The War in Tigray: Statement of the International Center for Ethno-Religious Mediation

Peacemaking in Tigray Assembly Tree scaled

The International Center for Ethno-Religious Mediation strongly condemns the ongoing war in Tigray and calls for the development of a sustainable peace.

Millions have been displaced, hundreds of thousands have been abused, and thousands have been killed. Despite the humanitarian ceasefire announced by the government, the region remains under a total blackout, with little food or medicine getting in, as well as little media information getting out. 

As the world is rightfully opposed to the ongoing aggression by Russia against Ukraine, it must not forget about the intolerable conditions the Ethiopian people are going through.

The International Center for Ethno-Religious Mediation calls upon all sides to respect the cessation of hostilities and to successfully conduct peace negotiations. We also call for humanitarian corridors to be opened up immediately to allow for the delivery of food, water, medicine, and other necessities to the Tigray people. 

While we recognize the complexity of setting out a framework for governance that adequately addresses Ethiopia’s multi-ethnic legacy, we believe that the best solution to the Tigray conflict will come from Ethiopians themselves, and support the framework the A3+1 Mediation group has laid out to end the ongoing crisis. The ‘National Dialogue’ process offers hope for a potential diplomatic solution to this crisis and must be encouraged, though cannot serve as an alternative to legislation.

We call upon Abiy Ahmed and Debretsion Gebremichael to begin face-to-face negotiations with one another so that the conflict can be resolved as quickly as possible and civilians are spared from ever-repeating cycles of violence.

We also call upon leaders to allow for international organizations to investigate potential war crimes that have been committed by the government, Eritrean troops, and the TPLF.

All sides must make their best efforts to preserve cultural heritage sites, as these provide great value to the cultural fabric of humanity. Sites such as monasteries offer great historic, cultural, and religious value, and as such, should be preserved. Nuns, priests, and other clerics of these sites should not be disturbed either, regardless of their original ethnic background.

Civilians should be guaranteed the right to fair trials, and those who have carried out extrajudicial killings and committed inhuman acts of sexual violence should be held accountable.

This brutal war will not end until leaders on both sides commit to resolving their past issues, tackle the ongoing mass humanitarian crisis, cease power-mongering, and address each other in good faith.

The recent cessation of hostilities is a positive step forward, however, there must be a long-term peace agreement that can ensure a lasting stable civil society for generations to come. It is best left up to Ethiopians and their leadership for how this can come about, although international mediation should play a key role.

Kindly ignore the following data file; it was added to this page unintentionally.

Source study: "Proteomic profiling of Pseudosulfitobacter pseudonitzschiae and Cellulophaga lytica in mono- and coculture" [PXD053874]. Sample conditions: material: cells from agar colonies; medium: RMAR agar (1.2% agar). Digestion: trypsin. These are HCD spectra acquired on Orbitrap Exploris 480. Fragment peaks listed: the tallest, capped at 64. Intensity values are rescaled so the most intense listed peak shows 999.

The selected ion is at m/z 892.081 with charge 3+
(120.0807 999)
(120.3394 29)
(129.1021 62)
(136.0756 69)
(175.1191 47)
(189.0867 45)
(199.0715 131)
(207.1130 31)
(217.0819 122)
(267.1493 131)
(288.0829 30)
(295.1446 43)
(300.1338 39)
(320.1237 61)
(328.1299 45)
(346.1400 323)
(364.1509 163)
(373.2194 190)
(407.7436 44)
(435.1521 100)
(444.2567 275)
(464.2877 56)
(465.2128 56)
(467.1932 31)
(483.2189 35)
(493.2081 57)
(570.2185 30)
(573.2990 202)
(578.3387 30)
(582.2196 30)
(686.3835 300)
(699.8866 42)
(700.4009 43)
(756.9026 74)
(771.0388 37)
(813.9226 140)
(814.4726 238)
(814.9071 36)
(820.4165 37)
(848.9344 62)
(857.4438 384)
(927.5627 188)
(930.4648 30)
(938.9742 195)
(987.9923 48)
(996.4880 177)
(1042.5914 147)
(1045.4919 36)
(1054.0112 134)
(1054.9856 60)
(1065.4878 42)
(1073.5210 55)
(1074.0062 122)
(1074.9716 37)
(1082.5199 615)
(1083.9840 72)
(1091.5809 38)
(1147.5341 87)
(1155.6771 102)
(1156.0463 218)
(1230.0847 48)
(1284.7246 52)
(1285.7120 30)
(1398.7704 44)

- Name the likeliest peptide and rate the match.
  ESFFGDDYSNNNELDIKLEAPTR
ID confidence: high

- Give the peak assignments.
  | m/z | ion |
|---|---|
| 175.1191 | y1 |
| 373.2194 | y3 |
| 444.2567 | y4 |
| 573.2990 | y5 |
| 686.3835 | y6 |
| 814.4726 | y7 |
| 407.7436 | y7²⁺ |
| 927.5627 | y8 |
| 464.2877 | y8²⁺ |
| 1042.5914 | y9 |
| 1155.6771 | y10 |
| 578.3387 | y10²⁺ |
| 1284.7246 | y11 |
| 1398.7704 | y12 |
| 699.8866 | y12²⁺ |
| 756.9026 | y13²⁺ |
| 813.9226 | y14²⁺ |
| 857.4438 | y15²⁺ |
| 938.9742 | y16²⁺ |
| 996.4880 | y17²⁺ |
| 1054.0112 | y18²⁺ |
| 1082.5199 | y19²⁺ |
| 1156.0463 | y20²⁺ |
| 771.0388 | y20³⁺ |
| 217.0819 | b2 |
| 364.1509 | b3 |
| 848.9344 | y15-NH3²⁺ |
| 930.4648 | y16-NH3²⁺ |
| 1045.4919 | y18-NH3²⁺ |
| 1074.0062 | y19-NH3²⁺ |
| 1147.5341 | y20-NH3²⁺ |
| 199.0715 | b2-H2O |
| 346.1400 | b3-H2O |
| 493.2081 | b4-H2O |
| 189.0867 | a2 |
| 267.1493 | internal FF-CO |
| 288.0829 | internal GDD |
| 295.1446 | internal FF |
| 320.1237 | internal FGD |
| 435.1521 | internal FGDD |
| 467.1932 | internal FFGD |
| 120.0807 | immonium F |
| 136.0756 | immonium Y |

For a successful, free Ethiopia to rise out of the ashes of this gruesome war, leadership on both sides must be willing to make compromises while holding those responsible for war crimes accountable. The status quo that pits Tigray against the rest of Ethiopia is inherently unsustainable and will only lead to another war in the future.

ICERM calls for a carefully instituted mediation process, which we believe is the most effective means of achieving a successful diplomatic solution and peace in the region.

Peace must be achieved with justice, otherwise it is only a matter of time until conflict manifests again and civilians continue to pay the high price.

Conflict Systems in Ethiopia: A Panel Discussion

The panelists discussed the Tigray-Conflict in Ethiopia focusing on the role of historical narratives as a key force for social cohesion and fragmentation in Ethiopia. By using heritage as an analytical framework, the panel provided an understanding of Ethiopia´s socio-political realities and ideologies that are driving the current war.

Date: March 12, 2022 @ 10:00 am.


Dr. Hagos Abrha Abay, University of Hamburg, Germany; Postdoctoral Fellow at the Centre for the Study of Manuscript Cultures.

Dr. Wolbert G. C. Smidt, The Friedrich-Schiller-University Jena, Germany; Ethnohistorian, with over 200 research articles mainly on historical and anthropological themes focusing on Northeastern Africa.

Ms. Weyni Tesfai, Alumna of the University of Cologne, Germany; Cultural Anthropologist and Historian in the field of African Studies.

Chair of the Panel:

Dr. Awet T. Weldemichael, Professor and Queen’s National Scholar at Queen’s University at Kingston, Ontario, Canada. He is a member of the Royal Society of Canada, College of New Scholars. He is an expert of contemporary history and politics of the Horn of Africa on which he has widely spoken, written and published.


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